The slope of histamine-response curves obtained in the presence of essential oil obtained in groups 2 and 3 (p<0.05 for both cases) and that of aqueous extract in group 3 was significantly higher than group 1 (p<0.001). The slope of histamine-response curve obtained in the presence of macerated extract obtained in group 2 was also significantly higher than those of other two groups (p<0.001 for both cases; Table 2).

The maximum response to histamine obtained in the presence of essential oil and extracts from B. persicum were significantly lower than those of saline in all three sets of experiments (P < 0.01 to P < 0.001). However, the maximum response to histamine obtained in the presence of aqueous extract in group 3 experiments was significantly improved compared to group 1 (p<0.05) and that of macerated extract in group 2 was improved compared to the other two sets of experiments (p < 0.001 vs. group 1 and p < 0.05 vs. group 3), (Table 3).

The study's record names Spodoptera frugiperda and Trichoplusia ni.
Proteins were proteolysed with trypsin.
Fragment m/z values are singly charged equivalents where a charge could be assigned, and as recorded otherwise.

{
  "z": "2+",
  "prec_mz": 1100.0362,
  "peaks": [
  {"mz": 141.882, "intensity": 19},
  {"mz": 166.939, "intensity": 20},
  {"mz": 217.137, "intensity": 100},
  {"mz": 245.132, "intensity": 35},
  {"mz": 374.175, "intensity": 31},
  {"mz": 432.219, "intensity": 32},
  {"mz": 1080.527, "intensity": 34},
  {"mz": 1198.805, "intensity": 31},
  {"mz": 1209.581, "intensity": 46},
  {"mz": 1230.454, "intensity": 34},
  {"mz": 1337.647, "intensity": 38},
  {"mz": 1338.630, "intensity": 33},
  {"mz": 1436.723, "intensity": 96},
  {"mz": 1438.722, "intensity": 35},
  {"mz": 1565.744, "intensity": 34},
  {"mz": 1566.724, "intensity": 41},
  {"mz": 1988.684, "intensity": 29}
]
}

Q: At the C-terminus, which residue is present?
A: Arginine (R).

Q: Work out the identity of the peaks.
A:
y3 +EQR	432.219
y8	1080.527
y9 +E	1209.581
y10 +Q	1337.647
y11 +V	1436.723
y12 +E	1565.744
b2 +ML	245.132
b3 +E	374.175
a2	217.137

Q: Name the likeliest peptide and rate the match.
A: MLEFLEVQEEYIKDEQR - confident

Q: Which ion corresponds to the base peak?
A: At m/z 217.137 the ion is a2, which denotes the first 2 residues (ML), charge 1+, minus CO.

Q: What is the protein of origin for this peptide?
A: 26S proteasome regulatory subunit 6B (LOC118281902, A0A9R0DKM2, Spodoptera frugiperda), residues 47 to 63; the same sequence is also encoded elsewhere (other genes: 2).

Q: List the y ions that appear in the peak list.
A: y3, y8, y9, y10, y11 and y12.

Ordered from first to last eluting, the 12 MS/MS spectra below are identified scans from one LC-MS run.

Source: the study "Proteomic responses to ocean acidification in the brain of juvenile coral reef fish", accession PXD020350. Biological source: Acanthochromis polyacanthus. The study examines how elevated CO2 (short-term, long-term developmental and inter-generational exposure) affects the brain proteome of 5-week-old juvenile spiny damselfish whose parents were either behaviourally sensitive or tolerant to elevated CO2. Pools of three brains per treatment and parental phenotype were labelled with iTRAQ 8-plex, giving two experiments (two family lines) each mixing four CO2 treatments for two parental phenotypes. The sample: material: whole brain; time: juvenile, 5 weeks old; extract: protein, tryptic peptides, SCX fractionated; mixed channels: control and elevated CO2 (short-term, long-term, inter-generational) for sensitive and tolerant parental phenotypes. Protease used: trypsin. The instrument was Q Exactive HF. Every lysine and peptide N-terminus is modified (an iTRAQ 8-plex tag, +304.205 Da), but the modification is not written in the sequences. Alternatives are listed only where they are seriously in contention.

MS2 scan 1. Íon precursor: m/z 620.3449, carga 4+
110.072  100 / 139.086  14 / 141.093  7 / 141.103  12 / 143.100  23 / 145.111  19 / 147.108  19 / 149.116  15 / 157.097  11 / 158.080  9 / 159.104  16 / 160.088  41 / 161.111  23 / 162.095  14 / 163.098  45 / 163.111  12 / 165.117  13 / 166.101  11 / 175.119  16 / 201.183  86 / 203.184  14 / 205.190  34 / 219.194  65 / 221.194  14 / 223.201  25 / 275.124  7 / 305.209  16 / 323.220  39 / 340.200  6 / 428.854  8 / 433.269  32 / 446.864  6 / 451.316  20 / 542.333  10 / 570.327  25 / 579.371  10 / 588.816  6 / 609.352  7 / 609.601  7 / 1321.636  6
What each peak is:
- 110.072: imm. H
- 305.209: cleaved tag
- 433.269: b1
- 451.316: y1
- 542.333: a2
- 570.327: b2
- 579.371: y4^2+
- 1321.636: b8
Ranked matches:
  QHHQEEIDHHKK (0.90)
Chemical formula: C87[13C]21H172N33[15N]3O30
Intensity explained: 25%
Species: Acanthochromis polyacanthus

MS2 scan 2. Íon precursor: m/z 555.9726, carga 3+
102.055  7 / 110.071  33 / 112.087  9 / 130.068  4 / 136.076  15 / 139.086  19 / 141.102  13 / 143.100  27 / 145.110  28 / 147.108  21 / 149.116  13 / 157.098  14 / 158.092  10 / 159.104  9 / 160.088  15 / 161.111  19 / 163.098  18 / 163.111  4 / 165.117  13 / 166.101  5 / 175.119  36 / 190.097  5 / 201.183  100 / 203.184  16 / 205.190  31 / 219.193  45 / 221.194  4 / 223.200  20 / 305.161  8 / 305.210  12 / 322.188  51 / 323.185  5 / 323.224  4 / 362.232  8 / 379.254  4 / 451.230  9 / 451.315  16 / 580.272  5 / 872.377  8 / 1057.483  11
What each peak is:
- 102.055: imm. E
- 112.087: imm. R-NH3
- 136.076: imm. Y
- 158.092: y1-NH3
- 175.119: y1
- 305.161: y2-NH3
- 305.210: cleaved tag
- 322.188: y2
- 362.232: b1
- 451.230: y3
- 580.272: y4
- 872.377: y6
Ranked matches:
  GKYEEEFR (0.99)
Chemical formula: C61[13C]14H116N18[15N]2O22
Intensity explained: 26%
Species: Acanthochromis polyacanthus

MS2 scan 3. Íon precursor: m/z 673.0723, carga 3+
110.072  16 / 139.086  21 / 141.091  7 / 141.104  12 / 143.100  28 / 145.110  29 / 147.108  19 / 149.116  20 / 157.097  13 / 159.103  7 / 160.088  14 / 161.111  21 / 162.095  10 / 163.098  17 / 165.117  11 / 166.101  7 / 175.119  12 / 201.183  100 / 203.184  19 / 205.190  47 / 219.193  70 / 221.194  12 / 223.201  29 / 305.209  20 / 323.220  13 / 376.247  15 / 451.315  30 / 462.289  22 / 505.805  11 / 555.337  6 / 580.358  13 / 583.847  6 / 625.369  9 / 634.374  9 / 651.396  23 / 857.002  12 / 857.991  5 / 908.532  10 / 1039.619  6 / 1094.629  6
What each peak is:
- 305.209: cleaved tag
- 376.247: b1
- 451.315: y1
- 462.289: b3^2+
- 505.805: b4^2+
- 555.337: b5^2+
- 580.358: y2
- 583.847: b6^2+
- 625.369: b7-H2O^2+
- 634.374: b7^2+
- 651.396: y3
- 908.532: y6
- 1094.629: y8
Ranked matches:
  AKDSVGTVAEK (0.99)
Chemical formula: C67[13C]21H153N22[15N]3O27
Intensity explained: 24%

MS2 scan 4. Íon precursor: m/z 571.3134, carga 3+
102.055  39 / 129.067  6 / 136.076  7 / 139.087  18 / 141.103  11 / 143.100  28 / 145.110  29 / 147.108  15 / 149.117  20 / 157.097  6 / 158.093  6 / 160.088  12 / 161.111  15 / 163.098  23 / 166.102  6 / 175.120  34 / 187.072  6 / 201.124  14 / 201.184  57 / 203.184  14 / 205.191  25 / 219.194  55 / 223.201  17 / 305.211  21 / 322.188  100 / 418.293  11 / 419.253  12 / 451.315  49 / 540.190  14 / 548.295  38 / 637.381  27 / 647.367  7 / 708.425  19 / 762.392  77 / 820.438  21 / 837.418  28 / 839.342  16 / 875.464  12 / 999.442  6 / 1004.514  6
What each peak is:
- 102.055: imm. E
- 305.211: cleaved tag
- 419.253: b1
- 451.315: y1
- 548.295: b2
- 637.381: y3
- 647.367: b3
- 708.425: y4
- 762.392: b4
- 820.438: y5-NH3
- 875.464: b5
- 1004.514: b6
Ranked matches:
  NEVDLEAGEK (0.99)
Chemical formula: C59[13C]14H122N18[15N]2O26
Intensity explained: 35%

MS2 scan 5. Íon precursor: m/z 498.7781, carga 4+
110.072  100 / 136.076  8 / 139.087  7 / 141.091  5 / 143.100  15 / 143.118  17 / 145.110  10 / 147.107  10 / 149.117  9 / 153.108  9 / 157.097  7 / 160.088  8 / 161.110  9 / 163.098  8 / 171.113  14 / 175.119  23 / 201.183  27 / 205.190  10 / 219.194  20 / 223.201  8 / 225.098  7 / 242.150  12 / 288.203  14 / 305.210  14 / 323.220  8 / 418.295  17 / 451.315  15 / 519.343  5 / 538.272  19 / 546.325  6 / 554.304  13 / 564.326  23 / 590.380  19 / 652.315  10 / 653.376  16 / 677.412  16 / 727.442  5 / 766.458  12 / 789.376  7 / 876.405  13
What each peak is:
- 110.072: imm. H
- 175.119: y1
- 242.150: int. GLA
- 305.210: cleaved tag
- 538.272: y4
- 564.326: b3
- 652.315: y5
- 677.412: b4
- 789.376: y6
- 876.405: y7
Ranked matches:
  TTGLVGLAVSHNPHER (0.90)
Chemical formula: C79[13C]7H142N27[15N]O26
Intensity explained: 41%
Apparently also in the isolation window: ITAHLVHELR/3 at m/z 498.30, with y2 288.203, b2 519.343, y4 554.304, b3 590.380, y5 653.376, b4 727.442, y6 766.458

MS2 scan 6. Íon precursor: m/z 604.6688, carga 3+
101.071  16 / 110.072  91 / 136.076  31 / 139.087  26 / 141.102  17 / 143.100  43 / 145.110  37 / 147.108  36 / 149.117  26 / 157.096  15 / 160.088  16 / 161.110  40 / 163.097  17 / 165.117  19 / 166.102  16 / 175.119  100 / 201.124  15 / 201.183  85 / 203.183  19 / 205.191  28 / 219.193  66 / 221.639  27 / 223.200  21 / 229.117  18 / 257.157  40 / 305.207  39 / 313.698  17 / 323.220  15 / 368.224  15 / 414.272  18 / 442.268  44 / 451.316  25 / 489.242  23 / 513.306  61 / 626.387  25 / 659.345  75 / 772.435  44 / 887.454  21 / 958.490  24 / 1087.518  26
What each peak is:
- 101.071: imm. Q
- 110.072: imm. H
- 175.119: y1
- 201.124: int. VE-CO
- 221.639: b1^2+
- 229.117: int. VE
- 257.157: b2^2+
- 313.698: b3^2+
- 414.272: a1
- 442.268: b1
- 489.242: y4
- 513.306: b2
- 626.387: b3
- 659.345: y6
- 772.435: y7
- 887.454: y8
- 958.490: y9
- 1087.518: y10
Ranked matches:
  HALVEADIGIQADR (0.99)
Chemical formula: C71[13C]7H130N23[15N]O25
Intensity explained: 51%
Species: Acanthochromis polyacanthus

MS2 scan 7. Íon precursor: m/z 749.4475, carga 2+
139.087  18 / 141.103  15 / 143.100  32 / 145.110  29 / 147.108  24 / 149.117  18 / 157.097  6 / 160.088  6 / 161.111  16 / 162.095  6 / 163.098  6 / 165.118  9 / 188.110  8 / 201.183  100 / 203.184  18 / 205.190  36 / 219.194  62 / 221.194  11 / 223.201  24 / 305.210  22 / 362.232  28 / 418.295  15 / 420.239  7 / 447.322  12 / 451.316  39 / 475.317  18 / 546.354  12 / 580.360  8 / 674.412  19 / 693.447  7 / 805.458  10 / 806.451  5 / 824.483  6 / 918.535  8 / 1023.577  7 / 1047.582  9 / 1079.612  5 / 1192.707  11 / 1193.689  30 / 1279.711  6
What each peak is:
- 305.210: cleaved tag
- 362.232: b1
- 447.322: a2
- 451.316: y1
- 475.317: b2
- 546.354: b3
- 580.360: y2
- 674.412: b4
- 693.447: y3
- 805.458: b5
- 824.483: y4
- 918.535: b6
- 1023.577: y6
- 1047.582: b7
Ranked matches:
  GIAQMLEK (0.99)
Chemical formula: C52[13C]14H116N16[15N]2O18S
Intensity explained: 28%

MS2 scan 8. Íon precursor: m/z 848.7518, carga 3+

The values of (CR-1) obtained in the presence of essential oil (1.23[+ or -]0.31) and macerated extract (1.40 [+ or -] 0.28) in group 2 and those of essential oil (1.00 [+ or -] 0.21) and aqueous extract (0.68[+ or -]0.14) in group 3 experiments showed non-significant difference with that of chlorpheniramine (1.06 [+ or -] 0.16 and 1.06 [+ or -] 0.28 for groups 2 and 3 respectively).

Discussion

The bronchodilatory effect seen for B. persicum in our previous study (Boskabady and Talebi, 1999) might be produced due to several different mechanisms. One possible mechanism responsible for this effect could be the inhibitory effect of this plant on histamine [H.sub.1] receptors (Popa, 1977). The inhibitory effect of the essential oil and extracts from this plant was therefore examined on isolated guinea pig tracheal preparations in this study.